New Report From ALA: “Rural Libraries in the United States Recent Strides, Future Possibilities, and Meeting Community Needs”
The following report was published today by ALA’s Office of Information Technology Policy.
Rural Libraries in the United States Recent Strides, Future Possibilities, and Meeting Community Needs
Brian Real, Ph.D.
Calvert County, MD
R. Norman Rose
Office of Information Technology Policy (OITP), American Library Association
Highlights/Overview via a District Dispatch Blog Post by Larra Clark:
Authors Brian Real and Norman Rose combine data from the final Digital Inclusion Survey with Public Libraries Survey data from the Institute of Museum and Library Services to find:
Sixty percent of rural libraries have a single location as part of their administrative system, hampering economies of scale.
Rural libraries furthest from population centers (“rural remote”) are most likely to be single-outlet entities and lag rural counterparts (“rural distant” and “rural fringe”) in most measures of operational capacity.
Rural library broadband capacity falls short of benchmarks set for U.S. home access, which is 25 Mbps download and 4 Mbps upload speeds. By contrast, rural fringe libraries average 13/8.6 Mbps, rural distant is 7.7/2.2 Mbps and rural remote is 6.7/1 Mbps.
Overall, one in 10 rural libraries report their internet speeds rarely meet patron needs.
Rural libraries are on par with colleagues in larger communities in terms of public wi-fi access and providing patrons’ assistance with basic computer and internet training, but more specialized training and resources can lag.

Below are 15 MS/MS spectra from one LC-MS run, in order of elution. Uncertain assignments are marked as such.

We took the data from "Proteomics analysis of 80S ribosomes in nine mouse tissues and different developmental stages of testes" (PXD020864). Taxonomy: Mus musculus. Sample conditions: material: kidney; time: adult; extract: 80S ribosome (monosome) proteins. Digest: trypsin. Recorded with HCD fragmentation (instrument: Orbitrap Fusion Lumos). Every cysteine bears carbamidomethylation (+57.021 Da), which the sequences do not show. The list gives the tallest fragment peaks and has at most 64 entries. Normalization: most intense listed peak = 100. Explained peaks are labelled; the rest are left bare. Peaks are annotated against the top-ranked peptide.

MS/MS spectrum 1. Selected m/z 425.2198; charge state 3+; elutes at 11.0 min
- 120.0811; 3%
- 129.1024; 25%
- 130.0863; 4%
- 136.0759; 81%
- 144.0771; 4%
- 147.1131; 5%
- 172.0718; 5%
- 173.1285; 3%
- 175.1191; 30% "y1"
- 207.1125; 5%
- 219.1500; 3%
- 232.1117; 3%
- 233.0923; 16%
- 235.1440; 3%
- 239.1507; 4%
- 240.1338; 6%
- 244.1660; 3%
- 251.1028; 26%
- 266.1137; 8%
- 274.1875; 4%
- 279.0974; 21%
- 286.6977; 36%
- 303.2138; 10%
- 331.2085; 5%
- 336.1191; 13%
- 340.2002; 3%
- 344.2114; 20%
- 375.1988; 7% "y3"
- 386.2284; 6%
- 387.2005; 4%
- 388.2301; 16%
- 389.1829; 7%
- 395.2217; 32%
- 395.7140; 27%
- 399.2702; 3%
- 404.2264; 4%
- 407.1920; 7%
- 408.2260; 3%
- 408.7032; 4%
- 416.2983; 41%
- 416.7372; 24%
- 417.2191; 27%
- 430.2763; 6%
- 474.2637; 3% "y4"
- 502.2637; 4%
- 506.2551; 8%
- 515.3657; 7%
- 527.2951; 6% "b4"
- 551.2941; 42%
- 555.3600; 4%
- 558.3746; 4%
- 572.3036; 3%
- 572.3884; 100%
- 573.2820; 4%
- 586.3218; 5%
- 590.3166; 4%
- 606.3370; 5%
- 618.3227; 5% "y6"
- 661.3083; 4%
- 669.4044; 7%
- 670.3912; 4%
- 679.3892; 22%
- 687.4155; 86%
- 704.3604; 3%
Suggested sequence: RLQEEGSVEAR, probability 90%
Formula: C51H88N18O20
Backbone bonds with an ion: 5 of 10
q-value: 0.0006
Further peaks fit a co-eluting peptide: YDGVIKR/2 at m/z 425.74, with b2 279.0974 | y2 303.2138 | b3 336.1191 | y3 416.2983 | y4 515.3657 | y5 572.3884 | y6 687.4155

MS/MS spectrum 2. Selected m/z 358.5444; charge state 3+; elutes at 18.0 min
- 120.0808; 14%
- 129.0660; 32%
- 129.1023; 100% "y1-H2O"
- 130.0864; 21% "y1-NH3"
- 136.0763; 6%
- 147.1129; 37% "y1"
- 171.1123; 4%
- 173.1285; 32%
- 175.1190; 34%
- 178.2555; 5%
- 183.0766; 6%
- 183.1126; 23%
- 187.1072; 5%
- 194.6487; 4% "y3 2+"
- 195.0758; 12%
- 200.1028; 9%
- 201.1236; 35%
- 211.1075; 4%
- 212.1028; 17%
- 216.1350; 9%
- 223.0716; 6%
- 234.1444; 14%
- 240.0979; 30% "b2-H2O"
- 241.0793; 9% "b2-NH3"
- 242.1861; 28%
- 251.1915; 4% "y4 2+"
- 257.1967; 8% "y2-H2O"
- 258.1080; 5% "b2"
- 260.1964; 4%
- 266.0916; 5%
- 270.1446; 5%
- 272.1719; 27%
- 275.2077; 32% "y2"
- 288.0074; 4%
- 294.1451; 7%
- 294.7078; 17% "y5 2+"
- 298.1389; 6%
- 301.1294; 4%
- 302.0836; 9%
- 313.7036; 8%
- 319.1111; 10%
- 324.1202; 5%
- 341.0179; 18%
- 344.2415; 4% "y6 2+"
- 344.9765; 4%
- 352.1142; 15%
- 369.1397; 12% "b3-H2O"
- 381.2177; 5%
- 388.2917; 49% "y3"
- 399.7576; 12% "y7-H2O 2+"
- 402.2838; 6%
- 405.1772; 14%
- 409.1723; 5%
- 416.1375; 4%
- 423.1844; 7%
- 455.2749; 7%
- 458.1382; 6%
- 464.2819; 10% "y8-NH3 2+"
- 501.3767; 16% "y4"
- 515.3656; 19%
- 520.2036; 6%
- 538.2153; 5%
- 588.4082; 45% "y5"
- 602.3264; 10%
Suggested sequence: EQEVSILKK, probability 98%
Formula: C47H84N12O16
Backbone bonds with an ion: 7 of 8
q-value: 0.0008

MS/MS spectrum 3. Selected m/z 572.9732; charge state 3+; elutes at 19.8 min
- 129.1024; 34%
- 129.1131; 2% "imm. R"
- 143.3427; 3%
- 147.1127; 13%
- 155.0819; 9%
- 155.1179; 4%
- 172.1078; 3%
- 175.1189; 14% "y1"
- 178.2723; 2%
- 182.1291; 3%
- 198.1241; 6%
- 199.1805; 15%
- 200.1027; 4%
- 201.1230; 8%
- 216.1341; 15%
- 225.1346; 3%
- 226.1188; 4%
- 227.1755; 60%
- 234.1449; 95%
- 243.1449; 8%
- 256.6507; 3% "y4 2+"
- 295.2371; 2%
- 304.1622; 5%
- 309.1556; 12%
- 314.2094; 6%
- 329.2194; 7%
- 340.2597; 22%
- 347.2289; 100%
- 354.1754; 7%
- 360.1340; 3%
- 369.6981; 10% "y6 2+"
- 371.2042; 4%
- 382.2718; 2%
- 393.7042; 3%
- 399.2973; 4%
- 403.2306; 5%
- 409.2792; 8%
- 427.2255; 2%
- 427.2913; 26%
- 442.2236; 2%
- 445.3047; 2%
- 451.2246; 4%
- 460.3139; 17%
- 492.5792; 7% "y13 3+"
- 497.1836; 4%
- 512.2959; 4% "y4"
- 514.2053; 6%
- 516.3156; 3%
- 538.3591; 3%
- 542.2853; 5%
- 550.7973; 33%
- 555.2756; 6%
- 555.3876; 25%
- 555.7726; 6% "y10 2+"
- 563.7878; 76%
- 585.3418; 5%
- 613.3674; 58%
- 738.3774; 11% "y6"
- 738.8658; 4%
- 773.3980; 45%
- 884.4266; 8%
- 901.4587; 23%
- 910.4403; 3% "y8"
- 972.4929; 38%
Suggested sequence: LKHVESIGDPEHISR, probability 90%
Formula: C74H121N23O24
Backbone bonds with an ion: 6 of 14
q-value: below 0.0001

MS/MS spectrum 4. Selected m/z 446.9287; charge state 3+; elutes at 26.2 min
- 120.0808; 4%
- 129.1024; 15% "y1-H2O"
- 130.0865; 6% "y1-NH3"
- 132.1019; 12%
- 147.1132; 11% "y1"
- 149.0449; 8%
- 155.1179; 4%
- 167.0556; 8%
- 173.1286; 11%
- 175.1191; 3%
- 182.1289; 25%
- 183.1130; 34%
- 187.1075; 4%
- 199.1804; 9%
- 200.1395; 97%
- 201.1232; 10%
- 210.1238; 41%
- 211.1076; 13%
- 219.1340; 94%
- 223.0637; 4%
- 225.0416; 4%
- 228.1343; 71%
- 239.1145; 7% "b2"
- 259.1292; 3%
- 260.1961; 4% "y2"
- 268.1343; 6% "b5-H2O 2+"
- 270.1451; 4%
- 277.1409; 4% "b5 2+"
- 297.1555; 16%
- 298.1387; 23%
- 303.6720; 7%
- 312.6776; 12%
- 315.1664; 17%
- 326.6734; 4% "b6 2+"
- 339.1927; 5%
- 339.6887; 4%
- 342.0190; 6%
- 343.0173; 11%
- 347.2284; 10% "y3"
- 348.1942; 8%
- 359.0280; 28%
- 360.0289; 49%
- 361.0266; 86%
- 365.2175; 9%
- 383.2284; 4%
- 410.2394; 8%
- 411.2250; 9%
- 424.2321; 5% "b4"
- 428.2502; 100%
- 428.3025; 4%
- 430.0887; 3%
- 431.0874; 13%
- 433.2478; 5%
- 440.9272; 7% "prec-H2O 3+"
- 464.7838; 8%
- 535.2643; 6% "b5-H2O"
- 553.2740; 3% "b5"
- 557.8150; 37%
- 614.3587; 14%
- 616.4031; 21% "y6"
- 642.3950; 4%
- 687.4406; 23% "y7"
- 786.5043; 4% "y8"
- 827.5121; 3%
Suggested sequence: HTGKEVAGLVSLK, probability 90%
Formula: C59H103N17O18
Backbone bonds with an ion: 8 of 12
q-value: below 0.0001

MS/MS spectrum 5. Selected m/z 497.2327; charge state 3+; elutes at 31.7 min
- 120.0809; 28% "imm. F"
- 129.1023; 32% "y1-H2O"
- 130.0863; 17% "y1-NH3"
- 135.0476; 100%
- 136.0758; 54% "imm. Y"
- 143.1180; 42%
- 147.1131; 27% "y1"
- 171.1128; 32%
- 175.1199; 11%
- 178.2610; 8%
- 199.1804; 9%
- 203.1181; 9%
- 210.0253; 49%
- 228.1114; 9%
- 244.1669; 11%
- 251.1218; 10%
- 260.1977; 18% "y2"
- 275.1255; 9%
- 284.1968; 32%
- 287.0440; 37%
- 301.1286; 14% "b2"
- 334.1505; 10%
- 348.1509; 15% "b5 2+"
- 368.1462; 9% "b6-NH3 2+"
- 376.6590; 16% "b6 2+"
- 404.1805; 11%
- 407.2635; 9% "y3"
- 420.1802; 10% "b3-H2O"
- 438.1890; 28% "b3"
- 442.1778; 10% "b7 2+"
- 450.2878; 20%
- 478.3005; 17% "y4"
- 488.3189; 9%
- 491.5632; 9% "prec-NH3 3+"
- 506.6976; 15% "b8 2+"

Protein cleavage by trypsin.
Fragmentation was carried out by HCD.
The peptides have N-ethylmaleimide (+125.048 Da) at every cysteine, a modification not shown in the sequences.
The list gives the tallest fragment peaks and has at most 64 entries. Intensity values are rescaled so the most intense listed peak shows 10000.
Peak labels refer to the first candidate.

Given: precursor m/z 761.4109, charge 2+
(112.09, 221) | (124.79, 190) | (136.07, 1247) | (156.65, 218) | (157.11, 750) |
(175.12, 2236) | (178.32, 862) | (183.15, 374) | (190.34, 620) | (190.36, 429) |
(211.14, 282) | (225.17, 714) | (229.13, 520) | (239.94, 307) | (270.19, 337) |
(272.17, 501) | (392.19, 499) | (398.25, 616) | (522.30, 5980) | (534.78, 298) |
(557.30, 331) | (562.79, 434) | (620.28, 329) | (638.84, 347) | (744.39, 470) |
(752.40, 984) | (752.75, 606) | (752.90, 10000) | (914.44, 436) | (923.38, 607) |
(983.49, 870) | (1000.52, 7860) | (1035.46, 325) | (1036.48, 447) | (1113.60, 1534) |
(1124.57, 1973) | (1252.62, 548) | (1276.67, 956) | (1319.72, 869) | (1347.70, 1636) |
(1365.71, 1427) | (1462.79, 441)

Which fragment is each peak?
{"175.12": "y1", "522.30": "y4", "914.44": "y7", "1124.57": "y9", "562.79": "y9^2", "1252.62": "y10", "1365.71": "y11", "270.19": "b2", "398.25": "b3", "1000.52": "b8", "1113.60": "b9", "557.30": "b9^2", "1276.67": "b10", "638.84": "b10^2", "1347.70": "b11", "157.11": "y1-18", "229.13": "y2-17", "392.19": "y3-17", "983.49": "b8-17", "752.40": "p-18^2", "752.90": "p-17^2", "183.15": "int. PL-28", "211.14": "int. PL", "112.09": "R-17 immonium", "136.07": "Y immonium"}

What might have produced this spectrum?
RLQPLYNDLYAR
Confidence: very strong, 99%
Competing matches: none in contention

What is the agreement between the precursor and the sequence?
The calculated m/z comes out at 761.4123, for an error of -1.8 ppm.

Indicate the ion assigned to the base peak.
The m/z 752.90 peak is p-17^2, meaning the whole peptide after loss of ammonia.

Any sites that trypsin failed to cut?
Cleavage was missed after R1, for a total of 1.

More than half of all rural libraries offer programs that help local residents apply for jobs and use job opportunity resources (e.g., online job listings, resume software), and rural libraries are comparable to their peers in providing work space for mobile workers.
Significant proportions of all rural libraries (even the most remote) offer programs and services related to employment, entrepreneurship, education, community engagement and health and wellness.
The level of programming and services is particularly noteworthy in light of staffing levels: 4.2 median FTE for rural fringe, 2.0 for rural distant and just 1.3 for rural remote libraries.
Rural libraries were the least likely to report renovations had taken place in the past five years; about 15 percent, compared with a national average of 21 percent.
The Digital Inclusion Survey noted a relationship between facility updates and services and library program offerings.
Finally, the authors consider the roles of state and regional cooperation in adding capacity and resources for rural libraries, looking at examples from Maryland and Iowa.
Direct to Full Text Report (19 pages; PDF)
About Gary Price
Gary Price (firstname.lastname@example.org) is a librarian, writer, consultant, and frequent conference speaker based in the Washington D.C. metro area. He earned his MLIS degree from Wayne State University in Detroit. Price has won several awards including the SLA Innovations in Technology Award and Alumnus of the Year from the Wayne St. University Library and Information Science Program. From 2006-2009 he was Director of Online Information Services at Ask.com.